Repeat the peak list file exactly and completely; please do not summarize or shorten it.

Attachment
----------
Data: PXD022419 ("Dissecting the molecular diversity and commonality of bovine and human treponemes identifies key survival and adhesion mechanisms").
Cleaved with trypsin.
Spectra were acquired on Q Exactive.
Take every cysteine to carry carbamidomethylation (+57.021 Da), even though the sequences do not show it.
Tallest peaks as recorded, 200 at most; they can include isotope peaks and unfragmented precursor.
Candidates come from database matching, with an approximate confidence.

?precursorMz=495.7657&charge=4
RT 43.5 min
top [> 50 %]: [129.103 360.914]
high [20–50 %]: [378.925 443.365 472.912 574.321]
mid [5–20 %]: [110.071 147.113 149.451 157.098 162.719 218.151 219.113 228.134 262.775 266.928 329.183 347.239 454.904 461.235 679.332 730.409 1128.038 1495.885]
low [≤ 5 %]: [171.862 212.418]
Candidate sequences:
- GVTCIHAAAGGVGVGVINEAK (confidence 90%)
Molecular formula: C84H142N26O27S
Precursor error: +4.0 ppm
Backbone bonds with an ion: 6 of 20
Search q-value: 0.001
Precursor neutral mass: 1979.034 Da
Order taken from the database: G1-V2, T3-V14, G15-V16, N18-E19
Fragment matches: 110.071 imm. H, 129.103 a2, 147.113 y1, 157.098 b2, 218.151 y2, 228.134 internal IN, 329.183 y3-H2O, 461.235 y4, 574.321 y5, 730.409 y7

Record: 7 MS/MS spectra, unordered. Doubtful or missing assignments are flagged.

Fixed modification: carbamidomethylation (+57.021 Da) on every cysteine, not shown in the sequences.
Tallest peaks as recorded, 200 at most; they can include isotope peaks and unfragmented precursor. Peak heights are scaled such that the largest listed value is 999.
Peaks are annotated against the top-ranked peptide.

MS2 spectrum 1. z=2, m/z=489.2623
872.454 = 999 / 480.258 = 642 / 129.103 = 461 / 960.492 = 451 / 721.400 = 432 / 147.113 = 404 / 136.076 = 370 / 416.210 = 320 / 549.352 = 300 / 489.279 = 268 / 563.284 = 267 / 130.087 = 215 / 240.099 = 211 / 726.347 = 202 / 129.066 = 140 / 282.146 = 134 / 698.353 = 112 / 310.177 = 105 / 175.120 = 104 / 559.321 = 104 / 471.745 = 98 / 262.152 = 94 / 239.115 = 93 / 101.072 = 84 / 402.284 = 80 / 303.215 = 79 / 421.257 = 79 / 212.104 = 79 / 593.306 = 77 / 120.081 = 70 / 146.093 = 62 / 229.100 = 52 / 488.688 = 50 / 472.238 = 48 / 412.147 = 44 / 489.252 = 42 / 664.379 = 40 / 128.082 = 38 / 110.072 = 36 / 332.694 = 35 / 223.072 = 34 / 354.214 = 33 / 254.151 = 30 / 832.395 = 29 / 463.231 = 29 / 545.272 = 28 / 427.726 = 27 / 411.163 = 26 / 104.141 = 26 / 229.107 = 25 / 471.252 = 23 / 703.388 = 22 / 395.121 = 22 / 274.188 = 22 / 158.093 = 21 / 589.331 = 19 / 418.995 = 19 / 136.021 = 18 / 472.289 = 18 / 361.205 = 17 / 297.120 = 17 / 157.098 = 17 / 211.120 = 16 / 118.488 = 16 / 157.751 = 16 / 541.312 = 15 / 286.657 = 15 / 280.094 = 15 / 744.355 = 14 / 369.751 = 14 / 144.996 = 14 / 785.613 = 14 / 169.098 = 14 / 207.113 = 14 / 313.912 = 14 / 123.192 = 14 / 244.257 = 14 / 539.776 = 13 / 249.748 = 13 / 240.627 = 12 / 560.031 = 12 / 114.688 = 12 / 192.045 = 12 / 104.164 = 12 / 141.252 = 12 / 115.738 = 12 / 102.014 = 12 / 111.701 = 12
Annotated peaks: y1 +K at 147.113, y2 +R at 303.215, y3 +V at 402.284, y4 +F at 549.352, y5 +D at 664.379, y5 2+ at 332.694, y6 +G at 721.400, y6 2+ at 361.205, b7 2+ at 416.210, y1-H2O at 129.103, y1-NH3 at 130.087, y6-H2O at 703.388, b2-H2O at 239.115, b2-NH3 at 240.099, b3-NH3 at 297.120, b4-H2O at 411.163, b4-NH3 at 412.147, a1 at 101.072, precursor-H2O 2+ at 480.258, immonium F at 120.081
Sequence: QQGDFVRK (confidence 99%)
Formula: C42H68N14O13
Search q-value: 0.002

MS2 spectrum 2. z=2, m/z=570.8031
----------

Data: PXD022419 ("Dissecting the molecular diversity and commonality of bovine and human treponemes identifies key survival and adhesion mechanisms").
Cleaved with trypsin.
Spectra were acquired on Q Exactive.
Take every cysteine to carry carbamidomethylation (+57.021 Da), even though the sequences do not show it.
Tallest peaks as recorded, 200 at most; they can include isotope peaks and unfragmented precursor.
Candidates come from database matching, with an approximate confidence.

?precursorMz=495.7657&charge=4
RT 43.5 min
top [> 50 %]: [129.103 360.914]
high [20–50 %]: [378.925 443.365 472.912 574.321]
mid [5–20 %]: [110.071 147.113 149.451 157.098 162.719 218.151 219.113 228.134 262.775 266.928 329.183 347.239 454.904 461.235 679.332 730.409 1128.038 1495.885]
low [≤ 5 %]: [171.862 212.418]
Candidate sequences:
- GVTCIHAAAGGVGVGVINEAK (confidence 90%)
Molecular formula: C84H142N26O27S
Precursor error: +4.0 ppm
Backbone bonds with an ion: 6 of 20
Search q-value: 0.001
Precursor neutral mass: 1979.034 Da
Order taken from the database: G1-V2, T3-V14, G15-V16, N18-E19
Fragment matches: 110.071 imm. H, 129.103 a2, 147.113 y1, 157.098 b2, 218.151 y2, 228.134 internal IN, 329.183 y3-H2O, 461.235 y4, 574.321 y5, 730.409 y7

Record: 7 MS/MS spectra, unordered. Doubtful or missing assignments are flagged.

Fixed modification: carbamidomethylation (+57.021 Da) on every cysteine, not shown in the sequences.
Tallest peaks as recorded, 200 at most; they can include isotope peaks and unfragmented precursor. Peak heights are scaled such that the largest listed value is 999.
Peaks are annotated against the top-ranked peptide.

MS2 spectrum 1. z=2, m/z=489.2623
872.454 = 999 / 480.258 = 642 / 129.103 = 461 / 960.492 = 451 / 721.400 = 432 / 147.113 = 404 / 136.076 = 370 / 416.210 = 320 / 549.352 = 300 / 489.279 = 268 / 563.284 = 267 / 130.087 = 215 / 240.099 = 211 / 726.347 = 202 / 129.066 = 140 / 282.146 = 134 / 698.353 = 112 / 310.177 = 105 / 175.120 = 104 / 559.321 = 104 / 471.745 = 98 / 262.152 = 94 / 239.115 = 93 / 101.072 = 84 / 402.284 = 80 / 303.215 = 79 / 421.257 = 79 / 212.104 = 79 / 593.306 = 77 / 120.081 = 70 / 146.093 = 62 / 229.100 = 52 / 488.688 = 50 / 472.238 = 48 / 412.147 = 44 / 489.252 = 42 / 664.379 = 40 / 128.082 = 38 / 110.072 = 36 / 332.694 = 35 / 223.072 = 34 / 354.214 = 33 / 254.151 = 30 / 832.395 = 29 / 463.231 = 29 / 545.272 = 28 / 427.726 = 27 / 411.163 = 26 / 104.141 = 26 / 229.107 = 25 / 471.252 = 23 / 703.388 = 22 / 395.121 = 22 / 274.188 = 22 / 158.093 = 21 / 589.331 = 19 / 418.995 = 19 / 136.021 = 18 / 472.289 = 18 / 361.205 = 17 / 297.120 = 17 / 157.098 = 17 / 211.120 = 16 / 118.488 = 16 / 157.751 = 16 / 541.312 = 15 / 286.657 = 15 / 280.094 = 15 / 744.355 = 14 / 369.751 = 14 / 144.996 = 14 / 785.613 = 14 / 169.098 = 14 / 207.113 = 14 / 313.912 = 14 / 123.192 = 14 / 244.257 = 14 / 539.776 = 13 / 249.748 = 13 / 240.627 = 12 / 560.031 = 12 / 114.688 = 12 / 192.045 = 12 / 104.164 = 12 / 141.252 = 12 / 115.738 = 12 / 102.014 = 12 / 111.701 = 12
Annotated peaks: y1 +K at 147.113, y2 +R at 303.215, y3 +V at 402.284, y4 +F at 549.352, y5 +D at 664.379, y5 2+ at 332.694, y6 +G at 721.400, y6 2+ at 361.205, b7 2+ at 416.210, y1-H2O at 129.103, y1-NH3 at 130.087, y6-H2O at 703.388, b2-H2O at 239.115, b2-NH3 at 240.099, b3-NH3 at 297.120, b4-H2O at 411.163, b4-NH3 at 412.147, a1 at 101.072, precursor-H2O 2+ at 480.258, immonium F at 120.081
Sequence: QQGDFVRK (confidence 99%)
Formula: C42H68N14O13
Search q-value: 0.002

MS2 spectrum 2. z=2, m/z=570.8031